Arrived this afternoon! I haven’t explored much yet but the city and surrounding countryside is beautiful. The yellow building in the photos is the hostel I am staying at.
Safely arrived late last night after a 12 hour train ride from Odense. We are scheduled to do a bike tour of the city today but the rain may complicate things. More to come soon!
I have safely arrived in the self-proclaimed biking capital of Denmark, Odense! The city is also the birthplace of Hans Christian Anderson. We had to fight the rain in Copenhagen this morning to get from the hostel to the train station. Everyone was soaked by the time we got to the station but luckily the train ride only took an hour and a half. Our accomodations here in Odense are the nicest we will have the entire trip. It is 3-star hotel which means only 2 people to a room and nice bathrooms! The hotel is a 5 minute walk from the train station and looks out on a beautiful park. The downtown area is right down the street. After unloading our stuff, Jeff led a walking tour of the city. We finished at a rundown and mostly abandoned harbor which was built in the late 1800s to ship grains harvested from farms surrounding the city. The city has been redeveloping the area for years so some apartment buildings have sprouted up but it is still very much a work in progress. There, we split into groups of 4 and explored the area. Tonight, each team will work on a design charrette of a potential redevelopment plan to be presented tomorrow. After presentations, the whole class is renting bikes to explore the cities extensive bicycle network.
I haven’t had the chance to play tennis in Malmö and Copenhagen. That’s not to say courts don’t exist in Scandanavia. In Malmö, I staked out the courts my second day in the city and met Connie, a teaching pro at the local club. He offered to hit with me on Friday afternoon but it rained almost all day. We left for Copenhagen early the next morning. Here in Copenhagen, I found four complexes with at least 6 courts each within a 15 minute bike ride of the hostel. I finally had some free time this afternoon but it has been raining most of day, soaking the courts. We leave for Odense tomorrow morning. Maybe I’ll have better luck there!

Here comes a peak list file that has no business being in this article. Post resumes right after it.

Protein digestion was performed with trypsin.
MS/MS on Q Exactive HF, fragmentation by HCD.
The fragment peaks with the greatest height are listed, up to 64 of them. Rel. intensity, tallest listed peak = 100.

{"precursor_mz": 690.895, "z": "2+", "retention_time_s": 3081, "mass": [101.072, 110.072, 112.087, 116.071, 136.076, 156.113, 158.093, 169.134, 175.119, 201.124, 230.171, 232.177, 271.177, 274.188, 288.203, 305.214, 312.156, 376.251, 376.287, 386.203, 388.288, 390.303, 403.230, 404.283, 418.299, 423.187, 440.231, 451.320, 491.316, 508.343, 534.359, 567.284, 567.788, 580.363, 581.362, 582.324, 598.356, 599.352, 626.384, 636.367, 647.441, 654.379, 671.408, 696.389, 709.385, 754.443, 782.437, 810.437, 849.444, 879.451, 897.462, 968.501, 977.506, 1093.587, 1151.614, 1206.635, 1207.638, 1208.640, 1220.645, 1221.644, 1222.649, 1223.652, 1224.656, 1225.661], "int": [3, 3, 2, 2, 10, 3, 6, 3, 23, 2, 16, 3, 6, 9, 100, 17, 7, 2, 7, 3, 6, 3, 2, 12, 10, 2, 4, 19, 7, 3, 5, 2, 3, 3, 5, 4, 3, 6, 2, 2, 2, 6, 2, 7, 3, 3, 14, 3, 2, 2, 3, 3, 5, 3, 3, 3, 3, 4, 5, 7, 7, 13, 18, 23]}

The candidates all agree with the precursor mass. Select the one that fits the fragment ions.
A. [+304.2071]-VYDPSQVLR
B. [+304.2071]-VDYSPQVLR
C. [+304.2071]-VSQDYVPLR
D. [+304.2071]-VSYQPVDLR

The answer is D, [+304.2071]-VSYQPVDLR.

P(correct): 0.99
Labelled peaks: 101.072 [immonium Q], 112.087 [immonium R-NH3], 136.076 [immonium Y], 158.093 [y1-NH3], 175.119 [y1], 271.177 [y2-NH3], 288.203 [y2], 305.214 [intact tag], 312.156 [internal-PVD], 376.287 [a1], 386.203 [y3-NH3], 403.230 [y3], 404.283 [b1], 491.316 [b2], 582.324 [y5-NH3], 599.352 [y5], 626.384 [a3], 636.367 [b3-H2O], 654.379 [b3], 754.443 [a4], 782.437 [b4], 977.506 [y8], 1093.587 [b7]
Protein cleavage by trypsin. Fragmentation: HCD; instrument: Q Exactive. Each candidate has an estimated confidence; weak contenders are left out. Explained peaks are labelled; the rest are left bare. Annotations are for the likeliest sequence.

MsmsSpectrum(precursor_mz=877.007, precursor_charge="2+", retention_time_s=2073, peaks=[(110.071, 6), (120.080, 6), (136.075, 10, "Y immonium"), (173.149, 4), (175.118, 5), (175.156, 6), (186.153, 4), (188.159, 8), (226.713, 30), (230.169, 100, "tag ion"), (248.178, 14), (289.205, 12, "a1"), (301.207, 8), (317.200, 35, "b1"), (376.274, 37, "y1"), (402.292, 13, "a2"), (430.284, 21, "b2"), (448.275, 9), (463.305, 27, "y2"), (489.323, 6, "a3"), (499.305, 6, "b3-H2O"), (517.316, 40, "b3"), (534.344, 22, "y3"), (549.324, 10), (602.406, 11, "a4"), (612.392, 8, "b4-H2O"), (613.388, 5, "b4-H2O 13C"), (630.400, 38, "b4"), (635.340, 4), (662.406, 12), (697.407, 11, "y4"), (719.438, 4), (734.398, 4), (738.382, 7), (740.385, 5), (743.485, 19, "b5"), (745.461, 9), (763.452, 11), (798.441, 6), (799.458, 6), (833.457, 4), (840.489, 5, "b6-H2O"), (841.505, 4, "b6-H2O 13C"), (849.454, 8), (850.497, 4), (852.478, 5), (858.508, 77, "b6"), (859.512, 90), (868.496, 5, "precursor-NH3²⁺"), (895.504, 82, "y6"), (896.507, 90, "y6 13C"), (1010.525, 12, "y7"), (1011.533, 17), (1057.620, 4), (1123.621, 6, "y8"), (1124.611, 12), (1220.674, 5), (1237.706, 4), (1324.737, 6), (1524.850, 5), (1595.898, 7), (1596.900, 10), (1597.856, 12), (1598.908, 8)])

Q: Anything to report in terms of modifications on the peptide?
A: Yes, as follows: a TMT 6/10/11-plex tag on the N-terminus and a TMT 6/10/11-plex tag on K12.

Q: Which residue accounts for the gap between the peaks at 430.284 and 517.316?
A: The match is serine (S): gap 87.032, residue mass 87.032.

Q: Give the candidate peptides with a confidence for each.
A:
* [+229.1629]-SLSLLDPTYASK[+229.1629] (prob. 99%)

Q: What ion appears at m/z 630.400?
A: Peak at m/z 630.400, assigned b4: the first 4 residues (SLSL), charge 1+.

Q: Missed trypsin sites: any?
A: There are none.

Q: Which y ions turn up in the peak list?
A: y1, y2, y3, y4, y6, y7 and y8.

In Stockholm, our homebase for the class was at the The Royal Institute for Art. The Institute was kind enough to give us access to a classroom for the whole week we were in Stockholm. We would have lectures in the classroom every morning from 9am-12pm, followed by tours and presentations around the city in the afternoon. The Institute is located on an island directly across the harbor from Old Town Stockholm.
Day 2 in Copenhagen and thankfully Jeff has given us the day off. This past week we made the move from Stockholm to Malmo and now Copenhagen. Traveling with such a large group can be really stressful but as long as everyone is a little flexible, things usually turn out alright. We haven’t had any major complications yet. I am writing this from the banks of Emil Holms Canal which runs through Copenhagen University’s Humanities campus but posting it one day later because the internet at the hostel has been spotty to say the least.
I’ve known I wanted to visit Sweden’s archipelago islands the moment I read about them in my Lonely Planet guidebook. Archipelago islands literally mean “a chain or cluster of islands.” The Stockholm Archipelago is one of the largest in the Baltic Sea, consisting of 30,000 islands. After four days of deliberations, a group of us decided on the island of Nåttarö, one of the southernmost islands. Nåttarö is located a 1 hour train ride and 30 minute ferry ride from Stockholm. Nine of us departed from the hostel bright and early at 645am on Saturday morning (1 week ago) to walk to the train station. After a smooth ride south out of the city, we transferred to a ferry in the coastal town of Nynäshamn to get to the island. As the ferry pulled up to the pier on Nåttarö, it was hard to know that the island was inhabited at all. There were only a few red shack-like buildings along the shoreline.
I have finally played on red clay! Here is the story: I caught bits and pieces of Wimbledon my first five days in Stockholm. The boat (hostel) the class calls home has a lounge on the upper deck with a TV that has been showing the matches. Since Stockholm is one hour ahead of London, there is almost always a match on when I get back from class for the day. On Friday evening, I was watching the final set of the Nadal-Murray semifinal when I met Joachim Hammarström. He was searching for a few of my classmates he had met two nights earlier at nearby bar. The guys he was looking for weren’t around so he hung around to watch the end of the match. We got to chatting and he happens to be a tennis player and lives right here in Stockholm, a 10 minute walk from the hostel. We went out for a few beers that night and made plans to play a match on Sunday. Joachim booked two hours on a clay court at Hellasgården, a recreation area just a 15 minute bus ride southeast of the city.